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"Hittites" drawing by unknown artist, photo from ataccdayton.org website
The roots of the Lithuanian language are very ancient. They reach back at least to about 1,500 B.C. to the cultures of seminomadic livestock herders living on the vast eurasian grasslands (steppes) south of the Ural mountains. These people domesticated the horse and invented the chariot. Horses and chariots gave them a fast fighting platform which they used to their advantage in raids on their neighbors to acquire other farm animals and property.Their livestock provided them with ample supply of food, leather, bone, etc. They thrived, multiplied, and spread east into the Indian subcontinent and west into Europe. In India they were called Aryas and their language Sanscrit was used for sacred texts. In Europe their language became the foundation of European languages: Baltic, Germanic, Slavic, Latin Greek, etc.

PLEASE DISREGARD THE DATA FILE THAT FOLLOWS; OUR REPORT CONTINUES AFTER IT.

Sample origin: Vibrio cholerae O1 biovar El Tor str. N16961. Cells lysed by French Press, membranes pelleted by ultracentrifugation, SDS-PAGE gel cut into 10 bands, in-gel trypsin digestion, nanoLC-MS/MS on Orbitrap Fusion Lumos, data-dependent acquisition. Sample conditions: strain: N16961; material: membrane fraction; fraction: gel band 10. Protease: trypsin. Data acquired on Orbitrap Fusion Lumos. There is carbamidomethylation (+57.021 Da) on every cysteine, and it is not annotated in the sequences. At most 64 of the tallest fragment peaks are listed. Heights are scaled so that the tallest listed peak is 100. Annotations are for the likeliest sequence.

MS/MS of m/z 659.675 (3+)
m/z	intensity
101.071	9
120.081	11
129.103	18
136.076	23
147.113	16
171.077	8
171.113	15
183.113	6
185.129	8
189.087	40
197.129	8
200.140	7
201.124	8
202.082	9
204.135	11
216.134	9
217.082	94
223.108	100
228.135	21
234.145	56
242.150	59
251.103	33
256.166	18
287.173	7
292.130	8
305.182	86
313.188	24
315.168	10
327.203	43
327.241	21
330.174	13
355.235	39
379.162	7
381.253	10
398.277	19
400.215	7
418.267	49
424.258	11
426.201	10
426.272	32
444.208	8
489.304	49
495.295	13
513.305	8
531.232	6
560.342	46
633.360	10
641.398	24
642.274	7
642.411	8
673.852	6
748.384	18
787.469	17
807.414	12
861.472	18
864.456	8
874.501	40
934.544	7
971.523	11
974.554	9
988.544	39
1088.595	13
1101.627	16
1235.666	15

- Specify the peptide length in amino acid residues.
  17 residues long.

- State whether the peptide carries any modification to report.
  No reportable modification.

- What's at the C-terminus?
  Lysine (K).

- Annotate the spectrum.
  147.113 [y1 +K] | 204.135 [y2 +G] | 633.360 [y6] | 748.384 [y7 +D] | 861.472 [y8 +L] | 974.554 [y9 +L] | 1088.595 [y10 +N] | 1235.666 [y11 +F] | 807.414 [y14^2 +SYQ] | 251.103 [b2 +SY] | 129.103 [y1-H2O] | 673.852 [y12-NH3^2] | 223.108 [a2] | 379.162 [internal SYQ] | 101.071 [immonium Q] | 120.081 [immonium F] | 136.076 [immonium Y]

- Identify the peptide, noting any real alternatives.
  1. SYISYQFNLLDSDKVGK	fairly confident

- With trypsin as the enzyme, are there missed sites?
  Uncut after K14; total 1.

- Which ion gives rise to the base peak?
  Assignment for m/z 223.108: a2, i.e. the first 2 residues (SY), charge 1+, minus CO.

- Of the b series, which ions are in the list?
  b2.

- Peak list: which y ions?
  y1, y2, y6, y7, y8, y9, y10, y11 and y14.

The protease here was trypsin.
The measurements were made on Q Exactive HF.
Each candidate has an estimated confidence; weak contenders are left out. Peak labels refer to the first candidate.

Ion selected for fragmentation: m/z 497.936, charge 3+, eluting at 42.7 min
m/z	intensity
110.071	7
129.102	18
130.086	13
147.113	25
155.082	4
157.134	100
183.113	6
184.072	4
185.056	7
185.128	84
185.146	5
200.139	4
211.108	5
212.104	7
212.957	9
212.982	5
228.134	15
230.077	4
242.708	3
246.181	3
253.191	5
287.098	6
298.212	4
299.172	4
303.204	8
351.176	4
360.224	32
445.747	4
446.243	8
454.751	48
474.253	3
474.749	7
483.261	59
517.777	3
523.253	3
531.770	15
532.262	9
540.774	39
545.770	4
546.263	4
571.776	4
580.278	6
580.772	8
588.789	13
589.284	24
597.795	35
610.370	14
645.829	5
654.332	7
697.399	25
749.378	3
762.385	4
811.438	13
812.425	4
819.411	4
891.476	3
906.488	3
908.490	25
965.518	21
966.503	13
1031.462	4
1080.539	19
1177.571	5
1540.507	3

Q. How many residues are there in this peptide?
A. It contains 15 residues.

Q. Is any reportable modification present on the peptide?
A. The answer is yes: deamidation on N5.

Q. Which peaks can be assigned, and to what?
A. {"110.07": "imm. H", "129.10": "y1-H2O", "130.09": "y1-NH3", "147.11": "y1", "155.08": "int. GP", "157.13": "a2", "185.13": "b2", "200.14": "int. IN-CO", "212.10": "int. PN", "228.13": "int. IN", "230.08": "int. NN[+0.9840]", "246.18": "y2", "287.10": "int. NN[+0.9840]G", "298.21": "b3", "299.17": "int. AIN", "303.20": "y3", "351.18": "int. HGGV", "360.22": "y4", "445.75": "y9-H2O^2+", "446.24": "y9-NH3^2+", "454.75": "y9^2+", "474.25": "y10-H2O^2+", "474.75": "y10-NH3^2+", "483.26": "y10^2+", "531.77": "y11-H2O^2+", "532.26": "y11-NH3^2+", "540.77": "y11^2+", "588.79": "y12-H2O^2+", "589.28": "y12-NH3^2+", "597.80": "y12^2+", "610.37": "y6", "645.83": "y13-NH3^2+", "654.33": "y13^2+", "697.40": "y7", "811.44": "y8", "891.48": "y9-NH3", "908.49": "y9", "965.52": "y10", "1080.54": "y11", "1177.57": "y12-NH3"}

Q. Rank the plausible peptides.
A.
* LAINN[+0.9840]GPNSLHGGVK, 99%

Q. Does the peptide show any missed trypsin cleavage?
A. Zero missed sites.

Language scholars believe that Sanscrit, now a dead language, and Lithuanian, still a living language, are the two best sources of information about the speech of those steppe cultures and about the origin of the whole Indo-European family of languages.
To appreciate the similarity of Lithuanian and Sanscrit consider the following proverb:
Dievas davė dantis, Dievas duos duonos. (Lithuanian)
Devas adat datas, Devas dasyati dhanas. (Sanscrit)
Deus dedit dentes, Deus dabit panem. (Latin)
God gave teeth, God will give bread. (English)